The fulfilment of these developments lead to the curriculum being categorized into three
accepted areas: The formal, The informal, and The Hidden. Although Howard (2017) outlined
eleven categorizations, most of those can become integrated into these three areas. These
areas should work in mutual balance with each other, not conflict, since the formal
curriculum cannot exist in an abstract space outside of societal influences. The Formal, also
known as Official or Written, is defined as being the planned programmes of objectives,
content, learning experiences, resources and assessment offered by a school. (UNESCO,
2010). The formal curriculum then becomes published by governmental bodies, incorporating
the objectives and relevant legislations. The informal curriculum is the actual curriculum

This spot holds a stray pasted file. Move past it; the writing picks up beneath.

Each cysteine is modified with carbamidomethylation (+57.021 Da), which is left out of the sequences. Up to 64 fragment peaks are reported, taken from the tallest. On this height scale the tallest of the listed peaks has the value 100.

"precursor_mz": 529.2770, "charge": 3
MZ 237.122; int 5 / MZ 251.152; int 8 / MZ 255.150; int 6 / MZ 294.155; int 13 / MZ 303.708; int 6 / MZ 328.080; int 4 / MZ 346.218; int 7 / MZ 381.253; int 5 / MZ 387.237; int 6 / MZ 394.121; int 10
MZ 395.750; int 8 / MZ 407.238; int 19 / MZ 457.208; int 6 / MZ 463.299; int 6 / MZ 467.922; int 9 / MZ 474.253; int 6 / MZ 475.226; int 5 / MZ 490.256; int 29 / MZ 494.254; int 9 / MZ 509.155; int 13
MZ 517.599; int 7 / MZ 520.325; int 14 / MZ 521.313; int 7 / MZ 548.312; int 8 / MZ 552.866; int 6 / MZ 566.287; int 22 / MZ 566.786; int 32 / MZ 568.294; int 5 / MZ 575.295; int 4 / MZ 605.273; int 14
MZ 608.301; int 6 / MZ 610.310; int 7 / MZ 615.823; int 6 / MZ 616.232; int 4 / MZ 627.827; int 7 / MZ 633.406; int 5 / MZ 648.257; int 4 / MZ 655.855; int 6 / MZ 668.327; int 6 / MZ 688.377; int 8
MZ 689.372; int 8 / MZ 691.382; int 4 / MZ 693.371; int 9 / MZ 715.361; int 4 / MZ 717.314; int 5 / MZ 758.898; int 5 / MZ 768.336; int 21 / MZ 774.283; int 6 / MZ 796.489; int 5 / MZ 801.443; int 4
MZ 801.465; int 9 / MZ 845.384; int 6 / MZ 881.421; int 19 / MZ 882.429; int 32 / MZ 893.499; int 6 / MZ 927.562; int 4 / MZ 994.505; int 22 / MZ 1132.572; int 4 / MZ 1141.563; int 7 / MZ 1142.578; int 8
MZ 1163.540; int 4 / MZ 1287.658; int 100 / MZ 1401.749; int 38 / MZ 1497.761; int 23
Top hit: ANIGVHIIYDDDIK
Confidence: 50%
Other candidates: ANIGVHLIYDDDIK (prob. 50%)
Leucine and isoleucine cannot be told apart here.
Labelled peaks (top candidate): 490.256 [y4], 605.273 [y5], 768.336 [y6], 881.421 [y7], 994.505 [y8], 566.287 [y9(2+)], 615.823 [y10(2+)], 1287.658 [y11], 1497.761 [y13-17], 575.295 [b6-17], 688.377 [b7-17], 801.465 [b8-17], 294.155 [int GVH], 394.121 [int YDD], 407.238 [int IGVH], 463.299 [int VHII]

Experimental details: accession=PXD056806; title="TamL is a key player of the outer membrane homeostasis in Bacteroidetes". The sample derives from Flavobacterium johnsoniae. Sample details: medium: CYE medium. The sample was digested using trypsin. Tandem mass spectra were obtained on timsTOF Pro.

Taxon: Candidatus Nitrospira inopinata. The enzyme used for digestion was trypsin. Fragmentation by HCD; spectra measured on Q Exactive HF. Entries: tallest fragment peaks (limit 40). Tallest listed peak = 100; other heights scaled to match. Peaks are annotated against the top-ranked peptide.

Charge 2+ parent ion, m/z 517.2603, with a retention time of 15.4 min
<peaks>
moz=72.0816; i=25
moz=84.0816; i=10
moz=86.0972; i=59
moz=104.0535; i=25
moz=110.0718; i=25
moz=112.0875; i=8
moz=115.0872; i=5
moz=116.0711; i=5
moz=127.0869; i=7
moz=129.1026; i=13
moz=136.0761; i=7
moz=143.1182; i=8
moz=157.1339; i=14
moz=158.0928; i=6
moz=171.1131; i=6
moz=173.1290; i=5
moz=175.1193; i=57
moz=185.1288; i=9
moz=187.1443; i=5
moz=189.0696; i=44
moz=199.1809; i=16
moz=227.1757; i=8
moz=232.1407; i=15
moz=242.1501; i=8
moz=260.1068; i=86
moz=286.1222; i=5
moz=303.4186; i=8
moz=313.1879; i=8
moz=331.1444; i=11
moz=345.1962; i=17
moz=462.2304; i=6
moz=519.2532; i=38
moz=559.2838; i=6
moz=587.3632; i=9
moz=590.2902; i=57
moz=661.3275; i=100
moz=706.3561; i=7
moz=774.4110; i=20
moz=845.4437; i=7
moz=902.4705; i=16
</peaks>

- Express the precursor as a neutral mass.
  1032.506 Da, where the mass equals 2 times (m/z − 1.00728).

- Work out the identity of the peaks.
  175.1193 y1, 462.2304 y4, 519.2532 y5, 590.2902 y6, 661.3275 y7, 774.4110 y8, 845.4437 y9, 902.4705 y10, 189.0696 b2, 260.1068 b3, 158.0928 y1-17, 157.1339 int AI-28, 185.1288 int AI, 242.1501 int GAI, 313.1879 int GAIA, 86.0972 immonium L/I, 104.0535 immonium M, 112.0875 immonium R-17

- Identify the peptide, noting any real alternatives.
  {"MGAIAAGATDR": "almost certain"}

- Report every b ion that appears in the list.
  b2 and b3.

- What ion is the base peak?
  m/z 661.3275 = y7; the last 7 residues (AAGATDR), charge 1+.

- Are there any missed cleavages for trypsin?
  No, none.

which is taught in the schools, which has been influenced by certain factors, such as: lack of
resources; teaching or learning impediments in regards to curriculum or syllabus content;
ineffective planning implementations; and incorrect or biased assessment procedures. The
informal curriculum is additionally referred to as co-curricular activities, which incorporates
learning experiences adopted from other agencies outside of the formal setting. The formal
setting being the schooling environment which could be class room based in some way, and
other agencies referring to parents, community (museums), and the media. The final
categorization to be explored is the hidden curriculum. Longstreet and Shane (1993), noted